Fear of a Routine Traffic Stop

Police-Lights

Recently I was pulled over by the police for a routine traffic stop. It was six o’clock at night so there was still plenty of light. I had a broken driver’s side mirror that was still intact, but patched up so that it was still serviceable. I thought that was the reason why I was being stopped. The police pulled up behind me, and followed me for two blocks and then turned on their lights to make the stop. Unbeknownst to me, the registration on my car had expired. I found a safe place to pull over and awaited my fate.

There were a million thoughts running through my head: will this be a friendly or hostile police officer? How long will this stop take? How much of a fine will I get for a damaged mirror? I knew my driver’s license is clear; I have no points on it and my last ticket was four years ago. Yet I still had a feeling of uneasiness as I put the car in park. Then it happened, I spotted a female officer in my right side mirror, slowly inching toward my car. When she got to the rear window, I rolled it down. She yelled, “The other side!” Then she pointed in the opposite direction. I turned to my left, and there was a male officer at my driver’s side window. He was trying to talk to me, but I did not respond because I did not know he was there!

I quickly gained my composure and rolled down the window. He asked the typical question, “Do you know why I pulled you over?” “No,” I replied. He told me my car’s registration had expired. Then he asked for my license, registration, and insurance card. I pulled out my wallet to produce my driver’s license, and then opened the glove compartment to get my registration and insurance card. Meanwhile, the female officer had a curious angle to my right to watch the exchange take place. He also asked who owned the car, before he hastily went back to his police car. The female officer made a much more cautious retreat back to the car. I saw that she never took her eyes off me.

After about five minutes, he returned to my driver’s side window. He told me the car was registered in my wife’s name, but if I am driving it I should know about the expired registration. He did look at the damaged mirror, but said nothing about it. Instead, he issued me a warning for the expired registration and told me to get the car registered as soon as possible. I felt a sense of relief until I looked over my right shoulder. Again, the female officer carefully slid back to her position near my passenger door. She had an anxious look on her face that really made me nervous.

Now I know this seems like an innocent encounter with two police officers that ended without incident or fine. Thank God for that! It was an example of proper police work, and a level of professionalism that I appreciated once the stop ended. However, for me it was far more than a regular traffic stop. It was a situation that could have escalated into a conflict with far worse consequences than a traffic fine. It could have become a #CopsLivesMatter vs #BlackLivesMatter situation. Maybe it was my imagination, but I know how easy these encounters can turn into a confrontation. Let me review a few points…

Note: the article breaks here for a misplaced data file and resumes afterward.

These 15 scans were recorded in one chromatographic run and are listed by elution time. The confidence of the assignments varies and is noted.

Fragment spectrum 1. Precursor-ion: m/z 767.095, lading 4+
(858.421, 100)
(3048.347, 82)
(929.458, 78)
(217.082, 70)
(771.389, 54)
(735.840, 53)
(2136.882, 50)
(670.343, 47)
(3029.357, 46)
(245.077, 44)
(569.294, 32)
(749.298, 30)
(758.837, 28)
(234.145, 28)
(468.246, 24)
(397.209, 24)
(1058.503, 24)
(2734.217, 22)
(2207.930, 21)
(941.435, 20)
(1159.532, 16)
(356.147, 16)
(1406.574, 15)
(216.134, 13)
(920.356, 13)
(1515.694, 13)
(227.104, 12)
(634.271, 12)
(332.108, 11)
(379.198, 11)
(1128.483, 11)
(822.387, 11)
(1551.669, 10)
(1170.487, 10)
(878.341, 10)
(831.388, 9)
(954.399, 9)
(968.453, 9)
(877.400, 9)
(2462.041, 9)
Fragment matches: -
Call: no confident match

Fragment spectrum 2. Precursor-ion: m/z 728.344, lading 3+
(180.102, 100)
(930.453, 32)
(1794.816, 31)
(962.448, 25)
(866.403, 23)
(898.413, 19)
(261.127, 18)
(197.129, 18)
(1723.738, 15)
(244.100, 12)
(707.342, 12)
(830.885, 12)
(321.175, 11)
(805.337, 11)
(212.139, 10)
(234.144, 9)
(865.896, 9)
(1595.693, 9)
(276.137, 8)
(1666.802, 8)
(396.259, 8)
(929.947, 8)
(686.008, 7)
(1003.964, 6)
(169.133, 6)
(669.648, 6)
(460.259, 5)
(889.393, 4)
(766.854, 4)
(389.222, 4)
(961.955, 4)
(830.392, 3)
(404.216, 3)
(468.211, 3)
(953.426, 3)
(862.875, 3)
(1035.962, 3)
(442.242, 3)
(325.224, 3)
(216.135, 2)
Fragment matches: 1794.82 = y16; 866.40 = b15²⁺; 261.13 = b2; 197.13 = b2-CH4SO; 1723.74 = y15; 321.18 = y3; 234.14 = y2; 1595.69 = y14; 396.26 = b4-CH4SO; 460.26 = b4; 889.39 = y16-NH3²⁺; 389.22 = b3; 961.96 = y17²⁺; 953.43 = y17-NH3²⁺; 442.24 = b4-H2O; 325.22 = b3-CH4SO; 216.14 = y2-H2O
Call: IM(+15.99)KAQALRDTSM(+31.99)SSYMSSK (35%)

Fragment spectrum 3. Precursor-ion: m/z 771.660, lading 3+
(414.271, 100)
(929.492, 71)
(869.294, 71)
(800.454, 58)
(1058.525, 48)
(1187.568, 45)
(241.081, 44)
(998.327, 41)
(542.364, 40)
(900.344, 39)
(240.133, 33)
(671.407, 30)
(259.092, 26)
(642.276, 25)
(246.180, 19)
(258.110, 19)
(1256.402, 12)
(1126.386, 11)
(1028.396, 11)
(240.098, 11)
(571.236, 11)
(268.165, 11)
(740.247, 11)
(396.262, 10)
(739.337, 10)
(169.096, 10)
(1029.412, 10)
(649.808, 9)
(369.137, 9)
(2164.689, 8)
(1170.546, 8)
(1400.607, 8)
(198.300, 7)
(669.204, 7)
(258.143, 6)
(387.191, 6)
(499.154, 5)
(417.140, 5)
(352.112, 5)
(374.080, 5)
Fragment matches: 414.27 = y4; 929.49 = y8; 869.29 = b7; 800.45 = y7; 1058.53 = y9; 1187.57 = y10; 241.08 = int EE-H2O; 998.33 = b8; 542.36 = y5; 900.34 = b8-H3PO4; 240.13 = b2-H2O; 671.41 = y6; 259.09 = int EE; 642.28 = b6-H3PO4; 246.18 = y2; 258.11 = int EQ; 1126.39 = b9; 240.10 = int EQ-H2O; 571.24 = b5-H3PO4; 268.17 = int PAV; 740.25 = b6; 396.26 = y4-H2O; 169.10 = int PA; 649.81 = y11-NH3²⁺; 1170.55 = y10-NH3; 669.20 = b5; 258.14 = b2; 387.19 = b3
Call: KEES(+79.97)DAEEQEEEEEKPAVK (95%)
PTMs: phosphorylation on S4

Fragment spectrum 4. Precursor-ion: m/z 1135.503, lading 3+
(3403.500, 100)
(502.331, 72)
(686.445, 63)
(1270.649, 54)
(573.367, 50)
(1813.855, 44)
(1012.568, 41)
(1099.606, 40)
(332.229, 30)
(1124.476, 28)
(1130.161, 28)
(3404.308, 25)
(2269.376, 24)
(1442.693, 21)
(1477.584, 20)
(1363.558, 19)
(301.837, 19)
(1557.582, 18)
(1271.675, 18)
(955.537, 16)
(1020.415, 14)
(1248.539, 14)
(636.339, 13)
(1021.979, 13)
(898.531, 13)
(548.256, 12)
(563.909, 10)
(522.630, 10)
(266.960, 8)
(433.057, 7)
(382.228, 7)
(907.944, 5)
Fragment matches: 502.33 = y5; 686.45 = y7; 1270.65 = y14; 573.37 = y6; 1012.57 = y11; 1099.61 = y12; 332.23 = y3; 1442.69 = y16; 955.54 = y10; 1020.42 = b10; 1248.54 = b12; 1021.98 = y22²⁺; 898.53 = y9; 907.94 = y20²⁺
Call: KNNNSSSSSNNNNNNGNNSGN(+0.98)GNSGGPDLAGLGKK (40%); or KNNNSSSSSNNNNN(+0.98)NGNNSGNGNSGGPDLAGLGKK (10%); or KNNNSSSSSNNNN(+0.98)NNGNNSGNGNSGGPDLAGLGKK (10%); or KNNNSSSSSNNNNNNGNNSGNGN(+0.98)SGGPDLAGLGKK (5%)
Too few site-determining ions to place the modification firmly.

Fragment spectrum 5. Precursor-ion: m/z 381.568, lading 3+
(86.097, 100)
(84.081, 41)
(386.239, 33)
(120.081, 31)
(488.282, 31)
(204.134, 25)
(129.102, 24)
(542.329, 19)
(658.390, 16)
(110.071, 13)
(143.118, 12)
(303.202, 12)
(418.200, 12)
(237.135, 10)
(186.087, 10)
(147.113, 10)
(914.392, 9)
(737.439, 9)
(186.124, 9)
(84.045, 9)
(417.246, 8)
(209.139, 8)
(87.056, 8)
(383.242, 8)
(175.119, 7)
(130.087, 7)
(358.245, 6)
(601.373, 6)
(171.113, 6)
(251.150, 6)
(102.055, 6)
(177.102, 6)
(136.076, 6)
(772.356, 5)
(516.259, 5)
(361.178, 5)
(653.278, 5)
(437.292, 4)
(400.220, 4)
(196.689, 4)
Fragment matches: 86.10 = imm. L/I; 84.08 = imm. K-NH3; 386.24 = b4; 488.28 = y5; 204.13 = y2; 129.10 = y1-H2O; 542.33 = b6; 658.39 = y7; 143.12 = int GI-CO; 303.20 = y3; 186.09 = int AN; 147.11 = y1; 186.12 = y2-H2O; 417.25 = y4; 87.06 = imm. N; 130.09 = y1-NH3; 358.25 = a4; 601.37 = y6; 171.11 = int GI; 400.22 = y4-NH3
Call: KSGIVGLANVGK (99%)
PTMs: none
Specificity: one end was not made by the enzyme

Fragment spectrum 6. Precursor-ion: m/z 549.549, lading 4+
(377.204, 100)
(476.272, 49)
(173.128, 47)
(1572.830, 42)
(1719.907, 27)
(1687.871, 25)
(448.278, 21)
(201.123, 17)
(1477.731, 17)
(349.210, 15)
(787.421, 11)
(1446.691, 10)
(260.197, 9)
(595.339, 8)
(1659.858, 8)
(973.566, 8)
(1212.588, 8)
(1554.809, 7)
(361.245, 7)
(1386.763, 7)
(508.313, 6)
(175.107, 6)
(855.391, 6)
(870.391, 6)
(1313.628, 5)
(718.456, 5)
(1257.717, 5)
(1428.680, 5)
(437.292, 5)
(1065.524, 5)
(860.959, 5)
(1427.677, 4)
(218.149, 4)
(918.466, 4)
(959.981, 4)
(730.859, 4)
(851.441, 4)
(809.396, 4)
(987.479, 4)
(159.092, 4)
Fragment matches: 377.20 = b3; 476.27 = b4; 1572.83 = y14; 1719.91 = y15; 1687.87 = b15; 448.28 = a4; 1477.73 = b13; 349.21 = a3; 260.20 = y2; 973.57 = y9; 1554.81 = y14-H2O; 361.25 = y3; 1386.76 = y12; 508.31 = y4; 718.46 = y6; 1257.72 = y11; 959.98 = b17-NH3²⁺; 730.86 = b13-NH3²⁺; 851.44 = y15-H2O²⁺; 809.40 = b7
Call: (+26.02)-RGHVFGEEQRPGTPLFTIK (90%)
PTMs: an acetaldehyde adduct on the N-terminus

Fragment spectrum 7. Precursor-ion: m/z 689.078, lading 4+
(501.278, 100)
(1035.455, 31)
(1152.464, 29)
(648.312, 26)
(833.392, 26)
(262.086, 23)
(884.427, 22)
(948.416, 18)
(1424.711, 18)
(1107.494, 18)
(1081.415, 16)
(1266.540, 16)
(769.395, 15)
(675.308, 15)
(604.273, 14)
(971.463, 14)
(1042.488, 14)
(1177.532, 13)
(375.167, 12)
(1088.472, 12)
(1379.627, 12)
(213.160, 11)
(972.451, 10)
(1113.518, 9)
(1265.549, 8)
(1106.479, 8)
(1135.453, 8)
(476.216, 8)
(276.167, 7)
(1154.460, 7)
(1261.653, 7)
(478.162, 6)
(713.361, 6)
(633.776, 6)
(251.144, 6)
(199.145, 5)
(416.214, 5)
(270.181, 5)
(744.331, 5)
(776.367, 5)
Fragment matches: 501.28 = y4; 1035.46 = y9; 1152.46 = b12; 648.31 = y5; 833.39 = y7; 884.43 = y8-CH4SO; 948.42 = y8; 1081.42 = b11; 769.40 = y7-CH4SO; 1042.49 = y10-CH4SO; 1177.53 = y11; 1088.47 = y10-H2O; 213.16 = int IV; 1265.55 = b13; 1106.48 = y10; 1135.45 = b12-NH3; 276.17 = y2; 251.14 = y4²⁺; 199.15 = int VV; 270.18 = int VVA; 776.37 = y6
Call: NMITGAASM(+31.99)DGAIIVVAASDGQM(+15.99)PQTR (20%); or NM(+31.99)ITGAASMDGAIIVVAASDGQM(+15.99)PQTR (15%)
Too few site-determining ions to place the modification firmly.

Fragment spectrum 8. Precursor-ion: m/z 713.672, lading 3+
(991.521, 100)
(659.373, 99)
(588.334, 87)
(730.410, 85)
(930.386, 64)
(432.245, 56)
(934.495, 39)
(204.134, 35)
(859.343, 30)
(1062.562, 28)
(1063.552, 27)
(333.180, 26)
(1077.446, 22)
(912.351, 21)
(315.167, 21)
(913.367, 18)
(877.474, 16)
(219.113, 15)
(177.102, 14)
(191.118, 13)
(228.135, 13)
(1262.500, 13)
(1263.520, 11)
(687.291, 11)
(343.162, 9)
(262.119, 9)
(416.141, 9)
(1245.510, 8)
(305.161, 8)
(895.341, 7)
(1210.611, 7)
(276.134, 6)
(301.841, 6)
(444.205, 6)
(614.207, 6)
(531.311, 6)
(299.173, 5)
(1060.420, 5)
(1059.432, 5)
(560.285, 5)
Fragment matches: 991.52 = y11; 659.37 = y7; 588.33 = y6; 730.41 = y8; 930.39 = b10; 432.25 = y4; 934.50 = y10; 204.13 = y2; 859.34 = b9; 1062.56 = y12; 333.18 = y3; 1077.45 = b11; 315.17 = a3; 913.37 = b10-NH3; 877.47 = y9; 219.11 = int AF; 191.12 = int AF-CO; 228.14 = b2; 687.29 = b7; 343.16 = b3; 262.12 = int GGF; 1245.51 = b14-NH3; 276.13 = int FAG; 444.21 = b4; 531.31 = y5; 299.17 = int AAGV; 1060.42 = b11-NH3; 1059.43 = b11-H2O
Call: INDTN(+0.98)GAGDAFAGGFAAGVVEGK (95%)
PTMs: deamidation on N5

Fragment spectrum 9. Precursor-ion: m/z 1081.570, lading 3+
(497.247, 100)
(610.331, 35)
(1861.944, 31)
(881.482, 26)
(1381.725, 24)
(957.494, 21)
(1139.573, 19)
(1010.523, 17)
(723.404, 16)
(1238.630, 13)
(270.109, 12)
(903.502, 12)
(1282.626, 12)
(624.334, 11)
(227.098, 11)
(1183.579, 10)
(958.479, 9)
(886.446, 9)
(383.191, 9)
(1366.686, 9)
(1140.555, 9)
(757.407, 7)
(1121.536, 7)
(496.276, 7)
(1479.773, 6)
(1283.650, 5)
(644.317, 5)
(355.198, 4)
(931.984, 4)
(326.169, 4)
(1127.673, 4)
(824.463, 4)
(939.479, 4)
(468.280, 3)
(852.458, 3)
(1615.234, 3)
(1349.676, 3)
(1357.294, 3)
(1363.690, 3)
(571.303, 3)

1. He was trying to talk to me, but I did not respond because I did not know he was there! What would have happened if my lack of communication led the officer to think that I was being uncooperative? If you don’t think this is possible, please review the case of Sandra Bland.
  2. I pulled out my wallet to produce my driver’s license, and then opened the glove compartment to get my registration and insurance card. What would have happened if either officer believed I was reaching for a weapon? If you don’t think this is possible, please review the case of Jamaal Jones.
  3. She had an anxious look on her face that really made me nervous. What would have happened if she and her partner thought I was a criminal who made them fear for their lives? If you don’t think this is possible, please review the case of Marcus Jeter.

I know that critics who read this will be quick to say that none of these things happened, so what is the big deal. The big deal is that EVERYTIME I see the police, I get a little nervous. Even though I am a law-abiding citizen without a criminal record, I STILL get nervous when I see the police. To be fair, I must share the event described by Will Stack, who is a law-abiding citizen whose traffic stop ended without incident. Not all stops end with a confrontation because there are thousands of good cops who act with professionalism and courtesy every day.

However, this does not diminish the fact that I have to be careful anytime I am stopped by the police any way. I have far too many personal #AliveWhileBlack stories to support my anxiety anytime I see officers of the law in my rearview mirror.

Yes it is true that #CopsLivesMatter and #AllLivesMatter. No one disputes this. This is my attempt to let you know that when it comes to routine traffic stops, it is important to remember that #BlackLivesMatter too.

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3 thoughts on “Fear of a Routine Traffic Stop

  1. Pingback: A State of Conscious Rage in 2016 | Wake Up/Rise Up! Black America

  2. Pingback: Wake Up/Rise Up! Black America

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